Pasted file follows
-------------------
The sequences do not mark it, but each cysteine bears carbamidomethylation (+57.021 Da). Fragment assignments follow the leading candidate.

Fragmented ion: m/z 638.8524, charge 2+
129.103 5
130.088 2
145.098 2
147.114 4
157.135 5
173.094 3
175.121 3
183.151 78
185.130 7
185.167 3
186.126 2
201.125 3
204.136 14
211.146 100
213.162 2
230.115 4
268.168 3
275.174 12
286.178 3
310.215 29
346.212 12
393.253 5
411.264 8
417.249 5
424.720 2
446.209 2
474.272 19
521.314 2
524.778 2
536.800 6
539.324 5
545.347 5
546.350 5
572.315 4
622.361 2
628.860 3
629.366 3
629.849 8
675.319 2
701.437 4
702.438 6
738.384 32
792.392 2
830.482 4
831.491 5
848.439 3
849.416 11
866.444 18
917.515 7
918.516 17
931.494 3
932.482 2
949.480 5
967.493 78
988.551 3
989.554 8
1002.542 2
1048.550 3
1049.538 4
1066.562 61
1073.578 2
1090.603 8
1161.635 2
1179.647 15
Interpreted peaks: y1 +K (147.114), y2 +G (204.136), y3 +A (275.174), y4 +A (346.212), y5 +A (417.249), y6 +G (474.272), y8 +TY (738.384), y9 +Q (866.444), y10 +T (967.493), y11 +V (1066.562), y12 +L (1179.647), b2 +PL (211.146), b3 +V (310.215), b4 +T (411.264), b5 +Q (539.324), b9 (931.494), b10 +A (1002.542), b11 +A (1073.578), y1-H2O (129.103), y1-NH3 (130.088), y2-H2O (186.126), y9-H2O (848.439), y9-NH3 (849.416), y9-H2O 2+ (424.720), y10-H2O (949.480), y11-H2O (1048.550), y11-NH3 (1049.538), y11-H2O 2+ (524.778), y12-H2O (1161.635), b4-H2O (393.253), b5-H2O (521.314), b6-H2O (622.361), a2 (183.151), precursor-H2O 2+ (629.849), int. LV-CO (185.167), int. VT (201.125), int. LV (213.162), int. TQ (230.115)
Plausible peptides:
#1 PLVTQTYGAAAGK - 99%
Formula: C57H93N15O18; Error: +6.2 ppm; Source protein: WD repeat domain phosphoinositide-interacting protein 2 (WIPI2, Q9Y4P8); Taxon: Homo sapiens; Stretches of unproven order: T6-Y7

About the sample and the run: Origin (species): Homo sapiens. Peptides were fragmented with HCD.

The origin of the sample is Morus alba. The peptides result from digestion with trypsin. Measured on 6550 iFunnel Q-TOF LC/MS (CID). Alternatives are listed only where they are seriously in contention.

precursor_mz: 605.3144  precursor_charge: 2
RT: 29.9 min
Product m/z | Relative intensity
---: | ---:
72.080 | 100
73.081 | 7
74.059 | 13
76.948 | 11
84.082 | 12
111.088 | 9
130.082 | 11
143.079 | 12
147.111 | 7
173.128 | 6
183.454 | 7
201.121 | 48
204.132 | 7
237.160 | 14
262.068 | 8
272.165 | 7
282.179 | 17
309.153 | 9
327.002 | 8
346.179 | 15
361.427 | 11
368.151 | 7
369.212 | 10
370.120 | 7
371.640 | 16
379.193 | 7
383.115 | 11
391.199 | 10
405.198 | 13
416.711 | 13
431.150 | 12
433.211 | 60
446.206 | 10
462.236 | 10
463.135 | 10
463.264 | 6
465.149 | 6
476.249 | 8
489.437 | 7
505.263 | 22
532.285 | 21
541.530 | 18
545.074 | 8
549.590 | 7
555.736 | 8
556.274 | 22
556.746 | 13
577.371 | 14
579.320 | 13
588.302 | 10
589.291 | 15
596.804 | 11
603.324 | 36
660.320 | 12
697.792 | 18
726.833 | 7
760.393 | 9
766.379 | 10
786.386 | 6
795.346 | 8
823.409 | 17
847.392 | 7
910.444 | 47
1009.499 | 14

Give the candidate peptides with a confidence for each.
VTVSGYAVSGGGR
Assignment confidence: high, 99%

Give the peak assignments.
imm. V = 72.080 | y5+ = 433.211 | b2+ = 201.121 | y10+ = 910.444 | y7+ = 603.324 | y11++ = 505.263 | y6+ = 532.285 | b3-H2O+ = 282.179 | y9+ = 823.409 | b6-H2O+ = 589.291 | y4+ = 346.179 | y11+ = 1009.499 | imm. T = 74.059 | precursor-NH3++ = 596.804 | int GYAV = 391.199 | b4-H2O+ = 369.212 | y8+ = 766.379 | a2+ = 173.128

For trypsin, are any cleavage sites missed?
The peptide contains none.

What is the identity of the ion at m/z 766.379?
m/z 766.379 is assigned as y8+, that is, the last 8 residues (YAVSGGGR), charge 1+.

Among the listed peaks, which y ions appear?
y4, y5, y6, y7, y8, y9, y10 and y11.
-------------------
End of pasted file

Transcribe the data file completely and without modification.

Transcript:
The sequences do not mark it, but each cysteine bears carbamidomethylation (+57.021 Da). Fragment assignments follow the leading candidate.

Fragmented ion: m/z 638.8524, charge 2+
129.103 5
130.088 2
145.098 2
147.114 4
157.135 5
173.094 3
175.121 3
183.151 78
185.130 7
185.167 3
186.126 2
201.125 3
204.136 14
211.146 100
213.162 2
230.115 4
268.168 3
275.174 12
286.178 3
310.215 29
346.212 12
393.253 5
411.264 8
417.249 5
424.720 2
446.209 2
474.272 19
521.314 2
524.778 2
536.800 6
539.324 5
545.347 5
546.350 5
572.315 4
622.361 2
628.860 3
629.366 3
629.849 8
675.319 2
701.437 4
702.438 6
738.384 32
792.392 2
830.482 4
831.491 5
848.439 3
849.416 11
866.444 18
917.515 7
918.516 17
931.494 3
932.482 2
949.480 5
967.493 78
988.551 3
989.554 8
1002.542 2
1048.550 3
1049.538 4
1066.562 61
1073.578 2
1090.603 8
1161.635 2
1179.647 15
Interpreted peaks: y1 +K (147.114), y2 +G (204.136), y3 +A (275.174), y4 +A (346.212), y5 +A (417.249), y6 +G (474.272), y8 +TY (738.384), y9 +Q (866.444), y10 +T (967.493), y11 +V (1066.562), y12 +L (1179.647), b2 +PL (211.146), b3 +V (310.215), b4 +T (411.264), b5 +Q (539.324), b9 (931.494), b10 +A (1002.542), b11 +A (1073.578), y1-H2O (129.103), y1-NH3 (130.088), y2-H2O (186.126), y9-H2O (848.439), y9-NH3 (849.416), y9-H2O 2+ (424.720), y10-H2O (949.480), y11-H2O (1048.550), y11-NH3 (1049.538), y11-H2O 2+ (524.778), y12-H2O (1161.635), b4-H2O (393.253), b5-H2O (521.314), b6-H2O (622.361), a2 (183.151), precursor-H2O 2+ (629.849), int. LV-CO (185.167), int. VT (201.125), int. LV (213.162), int. TQ (230.115)
Plausible peptides:
#1 PLVTQTYGAAAGK - 99%
Formula: C57H93N15O18; Error: +6.2 ppm; Source protein: WD repeat domain phosphoinositide-interacting protein 2 (WIPI2, Q9Y4P8); Taxon: Homo sapiens; Stretches of unproven order: T6-Y7

About the sample and the run: Origin (species): Homo sapiens. Peptides were fragmented with HCD.

The origin of the sample is Morus alba. The peptides result from digestion with trypsin. Measured on 6550 iFunnel Q-TOF LC/MS (CID). Alternatives are listed only where they are seriously in contention.

precursor_mz: 605.3144  precursor_charge: 2
RT: 29.9 min
Product m/z | Relative intensity
---: | ---:
72.080 | 100
73.081 | 7
74.059 | 13
76.948 | 11
84.082 | 12
111.088 | 9
130.082 | 11
143.079 | 12
147.111 | 7
173.128 | 6
183.454 | 7
201.121 | 48
204.132 | 7
237.160 | 14
262.068 | 8
272.165 | 7
282.179 | 17
309.153 | 9
327.002 | 8
346.179 | 15
361.427 | 11
368.151 | 7
369.212 | 10
370.120 | 7
371.640 | 16
379.193 | 7
383.115 | 11
391.199 | 10
405.198 | 13
416.711 | 13
431.150 | 12
433.211 | 60
446.206 | 10
462.236 | 10
463.135 | 10
463.264 | 6
465.149 | 6
476.249 | 8
489.437 | 7
505.263 | 22
532.285 | 21
541.530 | 18
545.074 | 8
549.590 | 7
555.736 | 8
556.274 | 22
556.746 | 13
577.371 | 14
579.320 | 13
588.302 | 10
589.291 | 15
596.804 | 11
603.324 | 36
660.320 | 12
697.792 | 18
726.833 | 7
760.393 | 9
766.379 | 10
786.386 | 6
795.346 | 8
823.409 | 17
847.392 | 7
910.444 | 47
1009.499 | 14

Give the candidate peptides with a confidence for each.
VTVSGYAVSGGGR
Assignment confidence: high, 99%

Give the peak assignments.
imm. V = 72.080 | y5+ = 433.211 | b2+ = 201.121 | y10+ = 910.444 | y7+ = 603.324 | y11++ = 505.263 | y6+ = 532.285 | b3-H2O+ = 282.179 | y9+ = 823.409 | b6-H2O+ = 589.291 | y4+ = 346.179 | y11+ = 1009.499 | imm. T = 74.059 | precursor-NH3++ = 596.804 | int GYAV = 391.199 | b4-H2O+ = 369.212 | y8+ = 766.379 | a2+ = 173.128

For trypsin, are any cleavage sites missed?
The peptide contains none.

What is the identity of the ion at m/z 766.379?
m/z 766.379 is assigned as y8+, that is, the last 8 residues (YAVSGGGR), charge 1+.

Among the listed peaks, which y ions appear?
y4, y5, y6, y7, y8, y9, y10 and y11.